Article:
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Paper of the Month

Oxidative stress is tightly regulated by cytochrome c phosphorylation and respirasome factors in mitochondria


A. Guerra-Castellano, A. Díaz-Quintana, G. Pérez-Mejías, C. A. Elena-Real, K. González-Arzola, S. M. García-Mauriño, M. A. De la Rosa, I. Díaz-Moreno Proceedings of the National Academy of Sciences of the USA 2018, Vol. 0, doi: 10.1073/pnas.1806833115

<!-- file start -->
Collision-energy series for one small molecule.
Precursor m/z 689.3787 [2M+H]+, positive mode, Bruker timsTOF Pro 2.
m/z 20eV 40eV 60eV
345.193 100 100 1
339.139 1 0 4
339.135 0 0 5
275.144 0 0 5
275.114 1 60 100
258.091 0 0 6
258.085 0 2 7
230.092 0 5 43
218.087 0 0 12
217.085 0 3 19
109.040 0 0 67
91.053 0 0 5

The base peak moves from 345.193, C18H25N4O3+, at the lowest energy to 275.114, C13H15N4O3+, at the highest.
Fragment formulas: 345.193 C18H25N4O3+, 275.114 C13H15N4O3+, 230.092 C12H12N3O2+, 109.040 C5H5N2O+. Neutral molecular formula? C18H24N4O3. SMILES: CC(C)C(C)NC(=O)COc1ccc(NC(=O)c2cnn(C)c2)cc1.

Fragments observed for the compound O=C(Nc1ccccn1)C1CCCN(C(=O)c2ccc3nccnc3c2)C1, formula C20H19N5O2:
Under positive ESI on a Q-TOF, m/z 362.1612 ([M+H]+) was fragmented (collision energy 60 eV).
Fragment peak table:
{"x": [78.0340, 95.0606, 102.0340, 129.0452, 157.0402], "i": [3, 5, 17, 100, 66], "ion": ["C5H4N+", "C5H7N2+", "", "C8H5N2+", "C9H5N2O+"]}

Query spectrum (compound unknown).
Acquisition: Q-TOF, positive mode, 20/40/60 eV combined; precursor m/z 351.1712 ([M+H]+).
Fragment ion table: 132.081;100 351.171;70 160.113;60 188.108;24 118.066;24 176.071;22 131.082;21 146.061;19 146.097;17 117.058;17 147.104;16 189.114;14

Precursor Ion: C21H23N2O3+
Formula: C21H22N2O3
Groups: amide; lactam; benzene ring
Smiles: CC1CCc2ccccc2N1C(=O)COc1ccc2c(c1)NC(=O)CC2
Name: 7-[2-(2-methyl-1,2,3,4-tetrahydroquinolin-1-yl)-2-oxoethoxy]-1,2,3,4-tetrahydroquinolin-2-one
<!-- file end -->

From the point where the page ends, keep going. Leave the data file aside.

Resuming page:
Respiratory cytochrome c has been found to be phosphorylated at tyrosine 97 in the postischemic brain upon neuroprotective insulin treatment, but how such posttranslational modification affects mitochondrial metabolism is unclear. Here, we report the structural features and functional behavior of a phosphomimetic cytochrome c mutant, which was generated by site-specific incorporation at position 97 of p-carboxymethyl-L-phenylalanine using the evolved tRNA synthetase method. We found that the point mutation does not alter the overall folding and heme environment of cytochrome c, but significantly affects the entire oxidative phosphorylation process. In fact, the electron donation rate of the mutant heme protein to cytochrome c oxidase, or complex IV, within respiratory supercomplexes was higher than that of the wild-type species, in agreement with the observed decrease in reactive oxygen species production. Direct contact of cytochrome c with the respiratory supercomplex factor HIGD1A (hypoxia-inducible domain family member 1A) is reported here, with the mutant heme protein exhibiting a lower affinity than the wild-type species. Interestingly, phosphomimetic cytochrome c also exhibited a lower caspase-3 activation activity. Altogether, these findings yield a better understanding of the molecular basis for mitochondrial metabolism in acute diseases, such as brain ischemia, and thus could allow the use of phosphomimetic cytochrome c as a neuroprotector with therapeutic applications.